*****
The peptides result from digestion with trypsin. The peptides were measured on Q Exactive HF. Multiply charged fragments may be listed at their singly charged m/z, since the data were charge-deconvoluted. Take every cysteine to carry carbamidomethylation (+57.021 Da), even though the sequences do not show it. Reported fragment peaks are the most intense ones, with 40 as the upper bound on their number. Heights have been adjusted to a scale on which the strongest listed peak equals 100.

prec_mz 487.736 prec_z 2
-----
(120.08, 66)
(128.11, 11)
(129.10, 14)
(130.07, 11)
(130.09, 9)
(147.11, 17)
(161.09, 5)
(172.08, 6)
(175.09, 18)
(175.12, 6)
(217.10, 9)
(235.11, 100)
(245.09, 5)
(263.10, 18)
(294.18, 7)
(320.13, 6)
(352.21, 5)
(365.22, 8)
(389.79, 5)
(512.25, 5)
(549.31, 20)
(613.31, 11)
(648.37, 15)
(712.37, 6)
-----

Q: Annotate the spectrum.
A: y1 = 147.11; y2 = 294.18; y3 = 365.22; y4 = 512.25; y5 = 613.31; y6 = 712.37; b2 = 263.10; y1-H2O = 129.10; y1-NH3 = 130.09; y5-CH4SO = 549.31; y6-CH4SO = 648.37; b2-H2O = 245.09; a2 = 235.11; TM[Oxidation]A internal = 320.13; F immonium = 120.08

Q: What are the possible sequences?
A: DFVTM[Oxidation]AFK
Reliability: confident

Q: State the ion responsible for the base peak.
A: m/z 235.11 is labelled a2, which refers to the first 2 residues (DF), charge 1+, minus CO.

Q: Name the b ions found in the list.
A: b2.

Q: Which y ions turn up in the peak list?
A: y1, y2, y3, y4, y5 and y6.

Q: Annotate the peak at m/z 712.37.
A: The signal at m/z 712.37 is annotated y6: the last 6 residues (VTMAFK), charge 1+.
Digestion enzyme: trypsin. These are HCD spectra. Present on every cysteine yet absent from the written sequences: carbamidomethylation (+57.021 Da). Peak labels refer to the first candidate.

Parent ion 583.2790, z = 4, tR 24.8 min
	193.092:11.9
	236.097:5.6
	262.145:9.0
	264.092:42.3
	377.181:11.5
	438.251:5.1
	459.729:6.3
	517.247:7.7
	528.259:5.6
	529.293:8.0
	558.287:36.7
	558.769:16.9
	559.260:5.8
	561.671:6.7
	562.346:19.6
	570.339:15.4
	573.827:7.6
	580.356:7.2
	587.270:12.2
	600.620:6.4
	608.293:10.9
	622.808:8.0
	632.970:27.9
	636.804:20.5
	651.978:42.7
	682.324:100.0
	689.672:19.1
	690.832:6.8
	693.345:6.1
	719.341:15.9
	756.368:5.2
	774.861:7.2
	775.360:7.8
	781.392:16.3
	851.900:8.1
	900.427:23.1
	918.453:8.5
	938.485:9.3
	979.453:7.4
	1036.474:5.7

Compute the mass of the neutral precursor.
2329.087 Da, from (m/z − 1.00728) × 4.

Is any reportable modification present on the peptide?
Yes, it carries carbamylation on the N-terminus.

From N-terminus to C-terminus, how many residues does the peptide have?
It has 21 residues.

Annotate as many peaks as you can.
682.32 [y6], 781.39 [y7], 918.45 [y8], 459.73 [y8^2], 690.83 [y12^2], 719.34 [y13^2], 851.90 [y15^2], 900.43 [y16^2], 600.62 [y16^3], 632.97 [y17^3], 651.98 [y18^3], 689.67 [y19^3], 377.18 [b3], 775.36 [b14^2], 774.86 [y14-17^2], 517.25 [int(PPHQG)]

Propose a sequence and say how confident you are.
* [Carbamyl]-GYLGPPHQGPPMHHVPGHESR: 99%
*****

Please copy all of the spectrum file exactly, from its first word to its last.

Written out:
The peptides result from digestion with trypsin. The peptides were measured on Q Exactive HF. Multiply charged fragments may be listed at their singly charged m/z, since the data were charge-deconvoluted. Take every cysteine to carry carbamidomethylation (+57.021 Da), even though the sequences do not show it. Reported fragment peaks are the most intense ones, with 40 as the upper bound on their number. Heights have been adjusted to a scale on which the strongest listed peak equals 100.

prec_mz 487.736 prec_z 2
-----
(120.08, 66)
(128.11, 11)
(129.10, 14)
(130.07, 11)
(130.09, 9)
(147.11, 17)
(161.09, 5)
(172.08, 6)
(175.09, 18)
(175.12, 6)
(217.10, 9)
(235.11, 100)
(245.09, 5)
(263.10, 18)
(294.18, 7)
(320.13, 6)
(352.21, 5)
(365.22, 8)
(389.79, 5)
(512.25, 5)
(549.31, 20)
(613.31, 11)
(648.37, 15)
(712.37, 6)
-----

Q: Annotate the spectrum.
A: y1 = 147.11; y2 = 294.18; y3 = 365.22; y4 = 512.25; y5 = 613.31; y6 = 712.37; b2 = 263.10; y1-H2O = 129.10; y1-NH3 = 130.09; y5-CH4SO = 549.31; y6-CH4SO = 648.37; b2-H2O = 245.09; a2 = 235.11; TM[Oxidation]A internal = 320.13; F immonium = 120.08

Q: What are the possible sequences?
A: DFVTM[Oxidation]AFK
Reliability: confident

Q: State the ion responsible for the base peak.
A: m/z 235.11 is labelled a2, which refers to the first 2 residues (DF), charge 1+, minus CO.

Q: Name the b ions found in the list.
A: b2.

Q: Which y ions turn up in the peak list?
A: y1, y2, y3, y4, y5 and y6.

Q: Annotate the peak at m/z 712.37.
A: The signal at m/z 712.37 is annotated y6: the last 6 residues (VTMAFK), charge 1+.
Digestion enzyme: trypsin. These are HCD spectra. Present on every cysteine yet absent from the written sequences: carbamidomethylation (+57.021 Da). Peak labels refer to the first candidate.

Parent ion 583.2790, z = 4, tR 24.8 min
	193.092:11.9
	236.097:5.6
	262.145:9.0
	264.092:42.3
	377.181:11.5
	438.251:5.1
	459.729:6.3
	517.247:7.7
	528.259:5.6
	529.293:8.0
	558.287:36.7
	558.769:16.9
	559.260:5.8
	561.671:6.7
	562.346:19.6
	570.339:15.4
	573.827:7.6
	580.356:7.2
	587.270:12.2
	600.620:6.4
	608.293:10.9
	622.808:8.0
	632.970:27.9
	636.804:20.5
	651.978:42.7
	682.324:100.0
	689.672:19.1
	690.832:6.8
	693.345:6.1
	719.341:15.9
	756.368:5.2
	774.861:7.2
	775.360:7.8
	781.392:16.3
	851.900:8.1
	900.427:23.1
	918.453:8.5
	938.485:9.3
	979.453:7.4
	1036.474:5.7

Compute the mass of the neutral precursor.
2329.087 Da, from (m/z − 1.00728) × 4.

Is any reportable modification present on the peptide?
Yes, it carries carbamylation on the N-terminus.

From N-terminus to C-terminus, how many residues does the peptide have?
It has 21 residues.

Annotate as many peaks as you can.
682.32 [y6], 781.39 [y7], 918.45 [y8], 459.73 [y8^2], 690.83 [y12^2], 719.34 [y13^2], 851.90 [y15^2], 900.43 [y16^2], 600.62 [y16^3], 632.97 [y17^3], 651.98 [y18^3], 689.67 [y19^3], 377.18 [b3], 775.36 [b14^2], 774.86 [y14-17^2], 517.25 [int(PPHQG)]

Propose a sequence and say how confident you are.
* [Carbamyl]-GYLGPPHQGPPMHHVPGHESR: 99%